INDIAN TOWNSHIP, Maine — The Passamaquoddy Tribe at Indian Township has nearly completed lining up investors for a $25 million water bottling plant, a project that tribal Gov. Joseph Socabasin said will provide 96 full-time, good-paying jobs with benefits.
Socabasin discussed the project this week in the wake of the tribe’s loss at the polls in early November, which blocked plans for a tribe-owned racino in Washington County. Socabasin said the loss was a disappointment, but the tribe continues to pursue several other projects, including the bottling plant.
He said it will be the only Native American-owned water bottling company in North America and with its close proximity to the port at Eastport, may have the ability to market tribal water around the world. Tomah Water LLC, with an office in Bangor, has been created to seek investors for the project.
The water will come from a spring water aquifer on tribal land in Washington County and will be bottled and initially marketed — maybe as soon as next fall — to Native American casinos and hotel chains under those businesses’ own private labels, Socabasin said. Eventually, however, he hopes to break into the retail water market selling under the brand name Passamaquoddy Blue.
“This is very exciting for the tribe,” Socabasin said.
He said initial testing has indicated extremely high-quality water, and at least one million gallons a day can be extracted without affecting the aquifer’s recharge capacity. “There is absolutely no concern of draining the aquifer,” he said.
The aquifer is located about four miles into a forest from U.S. Route 1 just north of the center of town, near Telephone Road. Socabasin said it will be cheaper for the tribe to run a pipeline from the aquifer to the highway than build a road to the site. “This will be much less intrusive for the environment as well,” he said. A 40,000-square-foot facility will be built on Route 1.
Hydrologists and geologists, both privately hired by the tribe and from the Maine Drinking Water Program, have been on site and test pumpings have been conducted. Socabasin said a hydrologist who tested the water told him the quality was “the best water seen in the Northeast.”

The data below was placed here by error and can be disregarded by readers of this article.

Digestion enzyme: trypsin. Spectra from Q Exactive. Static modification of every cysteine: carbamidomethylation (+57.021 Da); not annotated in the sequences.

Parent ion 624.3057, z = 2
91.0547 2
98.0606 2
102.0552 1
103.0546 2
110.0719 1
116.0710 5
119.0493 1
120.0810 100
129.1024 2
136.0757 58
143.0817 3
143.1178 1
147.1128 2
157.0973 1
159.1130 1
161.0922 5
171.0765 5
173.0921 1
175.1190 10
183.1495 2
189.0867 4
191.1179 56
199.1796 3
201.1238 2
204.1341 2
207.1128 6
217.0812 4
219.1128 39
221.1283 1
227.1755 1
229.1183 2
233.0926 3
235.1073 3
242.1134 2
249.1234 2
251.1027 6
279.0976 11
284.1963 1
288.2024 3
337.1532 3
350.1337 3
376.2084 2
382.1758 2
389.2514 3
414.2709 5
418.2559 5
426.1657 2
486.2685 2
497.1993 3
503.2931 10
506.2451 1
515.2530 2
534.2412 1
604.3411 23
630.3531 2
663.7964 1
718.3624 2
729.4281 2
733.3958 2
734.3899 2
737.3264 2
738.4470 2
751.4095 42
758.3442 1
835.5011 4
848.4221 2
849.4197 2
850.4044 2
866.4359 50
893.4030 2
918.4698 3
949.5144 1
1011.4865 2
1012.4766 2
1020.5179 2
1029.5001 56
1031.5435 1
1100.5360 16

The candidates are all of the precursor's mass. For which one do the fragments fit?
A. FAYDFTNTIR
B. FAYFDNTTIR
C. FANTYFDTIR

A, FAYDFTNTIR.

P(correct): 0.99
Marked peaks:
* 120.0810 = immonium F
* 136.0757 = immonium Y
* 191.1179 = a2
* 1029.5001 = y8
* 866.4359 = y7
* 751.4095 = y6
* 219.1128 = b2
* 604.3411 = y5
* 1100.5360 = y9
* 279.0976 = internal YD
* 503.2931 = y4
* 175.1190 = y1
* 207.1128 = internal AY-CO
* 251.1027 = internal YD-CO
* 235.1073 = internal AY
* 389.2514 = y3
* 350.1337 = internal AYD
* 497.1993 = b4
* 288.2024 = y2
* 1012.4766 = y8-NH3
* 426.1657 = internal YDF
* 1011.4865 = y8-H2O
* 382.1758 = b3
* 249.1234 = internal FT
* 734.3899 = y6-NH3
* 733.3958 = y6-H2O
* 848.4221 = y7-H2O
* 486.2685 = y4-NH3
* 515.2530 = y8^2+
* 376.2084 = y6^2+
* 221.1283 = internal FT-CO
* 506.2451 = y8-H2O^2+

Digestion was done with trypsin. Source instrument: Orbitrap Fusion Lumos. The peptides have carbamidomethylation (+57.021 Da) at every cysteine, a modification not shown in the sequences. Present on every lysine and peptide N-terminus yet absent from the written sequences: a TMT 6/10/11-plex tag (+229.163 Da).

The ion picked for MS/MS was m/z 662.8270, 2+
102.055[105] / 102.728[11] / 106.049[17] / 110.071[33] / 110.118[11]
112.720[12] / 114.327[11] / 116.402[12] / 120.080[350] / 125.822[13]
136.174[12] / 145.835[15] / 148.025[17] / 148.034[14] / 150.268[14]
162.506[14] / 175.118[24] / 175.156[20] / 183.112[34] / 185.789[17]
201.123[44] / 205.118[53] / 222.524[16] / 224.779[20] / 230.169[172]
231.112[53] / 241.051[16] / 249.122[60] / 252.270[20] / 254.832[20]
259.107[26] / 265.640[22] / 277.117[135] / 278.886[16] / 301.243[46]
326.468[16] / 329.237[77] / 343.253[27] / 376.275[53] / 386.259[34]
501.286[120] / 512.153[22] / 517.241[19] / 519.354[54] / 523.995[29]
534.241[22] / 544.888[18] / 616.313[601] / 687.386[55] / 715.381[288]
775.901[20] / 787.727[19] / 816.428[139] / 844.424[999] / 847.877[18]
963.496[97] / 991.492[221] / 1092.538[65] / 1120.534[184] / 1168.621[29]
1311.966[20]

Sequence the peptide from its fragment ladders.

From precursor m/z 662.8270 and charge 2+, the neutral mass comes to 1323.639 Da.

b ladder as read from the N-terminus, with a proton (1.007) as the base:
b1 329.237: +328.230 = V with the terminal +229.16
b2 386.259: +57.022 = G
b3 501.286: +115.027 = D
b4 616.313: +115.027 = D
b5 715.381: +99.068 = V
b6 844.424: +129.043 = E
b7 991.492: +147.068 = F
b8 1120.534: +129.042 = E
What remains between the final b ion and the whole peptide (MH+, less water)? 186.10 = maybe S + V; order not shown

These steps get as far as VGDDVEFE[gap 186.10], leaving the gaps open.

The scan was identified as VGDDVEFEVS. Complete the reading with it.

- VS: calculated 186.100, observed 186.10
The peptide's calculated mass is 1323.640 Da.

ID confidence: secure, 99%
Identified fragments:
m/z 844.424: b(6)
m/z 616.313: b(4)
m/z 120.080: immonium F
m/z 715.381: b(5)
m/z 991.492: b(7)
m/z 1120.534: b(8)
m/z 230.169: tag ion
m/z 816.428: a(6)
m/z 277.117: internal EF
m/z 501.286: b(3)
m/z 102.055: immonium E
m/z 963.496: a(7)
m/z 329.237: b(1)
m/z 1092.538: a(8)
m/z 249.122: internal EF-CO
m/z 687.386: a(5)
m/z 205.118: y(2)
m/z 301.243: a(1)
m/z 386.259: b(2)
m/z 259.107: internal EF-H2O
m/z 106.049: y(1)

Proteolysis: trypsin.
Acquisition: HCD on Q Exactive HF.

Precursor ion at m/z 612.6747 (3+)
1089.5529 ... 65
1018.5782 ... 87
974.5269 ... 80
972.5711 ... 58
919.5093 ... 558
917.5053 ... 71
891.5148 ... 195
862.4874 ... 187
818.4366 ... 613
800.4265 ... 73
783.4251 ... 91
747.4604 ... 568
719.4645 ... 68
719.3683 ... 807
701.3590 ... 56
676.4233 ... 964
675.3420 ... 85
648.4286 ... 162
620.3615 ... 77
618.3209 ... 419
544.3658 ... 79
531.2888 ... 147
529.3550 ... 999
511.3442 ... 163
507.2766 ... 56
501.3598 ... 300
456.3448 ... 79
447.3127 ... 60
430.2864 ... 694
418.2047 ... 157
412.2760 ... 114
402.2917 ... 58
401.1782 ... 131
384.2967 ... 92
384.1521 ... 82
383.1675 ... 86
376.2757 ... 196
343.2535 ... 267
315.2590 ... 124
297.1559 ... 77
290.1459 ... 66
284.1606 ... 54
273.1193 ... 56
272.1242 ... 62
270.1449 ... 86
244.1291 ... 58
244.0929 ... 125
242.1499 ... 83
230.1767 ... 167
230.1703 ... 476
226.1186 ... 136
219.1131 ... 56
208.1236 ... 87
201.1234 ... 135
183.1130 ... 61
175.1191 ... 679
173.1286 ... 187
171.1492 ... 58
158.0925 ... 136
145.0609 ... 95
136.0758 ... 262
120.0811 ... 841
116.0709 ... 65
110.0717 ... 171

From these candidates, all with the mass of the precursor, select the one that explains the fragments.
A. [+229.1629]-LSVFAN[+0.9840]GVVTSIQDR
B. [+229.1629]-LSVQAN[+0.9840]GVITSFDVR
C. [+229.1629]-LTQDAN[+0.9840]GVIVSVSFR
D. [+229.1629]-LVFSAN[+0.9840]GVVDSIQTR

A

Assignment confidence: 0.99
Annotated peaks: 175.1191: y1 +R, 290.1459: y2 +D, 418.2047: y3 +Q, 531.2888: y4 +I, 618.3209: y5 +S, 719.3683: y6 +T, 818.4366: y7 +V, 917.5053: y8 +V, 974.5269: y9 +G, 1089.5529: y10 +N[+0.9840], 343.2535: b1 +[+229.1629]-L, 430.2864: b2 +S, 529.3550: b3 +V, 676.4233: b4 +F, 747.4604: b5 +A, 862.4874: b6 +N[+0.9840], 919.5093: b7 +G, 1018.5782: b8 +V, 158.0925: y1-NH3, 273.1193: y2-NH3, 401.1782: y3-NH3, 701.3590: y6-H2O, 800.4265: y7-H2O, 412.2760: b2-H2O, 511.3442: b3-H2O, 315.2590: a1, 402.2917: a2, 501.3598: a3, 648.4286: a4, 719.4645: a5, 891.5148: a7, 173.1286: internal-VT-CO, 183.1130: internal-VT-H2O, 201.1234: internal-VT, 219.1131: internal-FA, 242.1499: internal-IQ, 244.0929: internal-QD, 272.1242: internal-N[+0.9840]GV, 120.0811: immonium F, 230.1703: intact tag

Socabasin said the reservation has two freshwater aquifers. One is currently being used as the tribe’s drinking water source but the other would be used solely for bottled water production. He said there would be four bottling lines and when the facility is at its peak — in an estimated 18 months to two years — it will provide 96 full time jobs.
The primary objective of the bottling project, according to a statement online at www.passamaquoddyblue.com, is to create a significant source of jobs on the reservation with earnings that “can stimulate local improvements for the overall well-being of tribal members well into the future.”
The tribe has nearly completed putting together the investment package, Socabasin said, and construction could begin as early as next spring.
Permits will be required from the Maine Department of Agriculture, the Maine Department of Environmental Protection — because extraction will exceed 50,000 gallons a year — and the Maine Drinking Water Program.
Roger Crouse, director of the Drinking Water Program, said recently that one of his hydrologists is already working with the tribe on the project.
Socabasin said the tribe originally hoped to begin construction of the plant this summer but that was delayed because of funding issues. He explained that the project needs to be funded through private investors and loans from the Bureau of Indian Affairs.
“This is because traditional banks cannot foreclose on reservation properties,” he said.
“BIA was expected (in 2011) to get $250 million for its guaranteed loan program, but that was cut by 80 percent,” Socabasin said. “We were only able to obtain $4.4 million. We are now working with several other programs and expect the full financing package to be in place soon.” He would not be more specific about how much funding is in hand or a time frame for start up.
Socabasin said the tribe will initially market the water to other Native American businesses, such as casinos and hotel chains, which have a policy of dealing first with other Native American businesses.
The chief said that will give his tribe an immediate market and access to a steady stream of bottled water drinkers. Also the tribe’s business plan states that “private label bottling currently generates in excess of $1 billion in yearly sales with growth rates exceeding traditional brands.”
Eventually the water also will be sold retail.
“But in the beginning we will not be a position to compete with companies such as Poland Spring, now owned by Nestle,” the governor said. “We expect that it will take a couple of years before we will be able to offer our own brand.”
Socabasin said the capacity of the aquifer “is huge and offers an amazing economic opportunity for the tribe.”
He said that when he was elected governor a year ago, one of his first acts was to establish an Office of Economic Development. “We had never had such an effort before,” he said. “My whole goal is not just to create jobs, but to pay a livable wage.”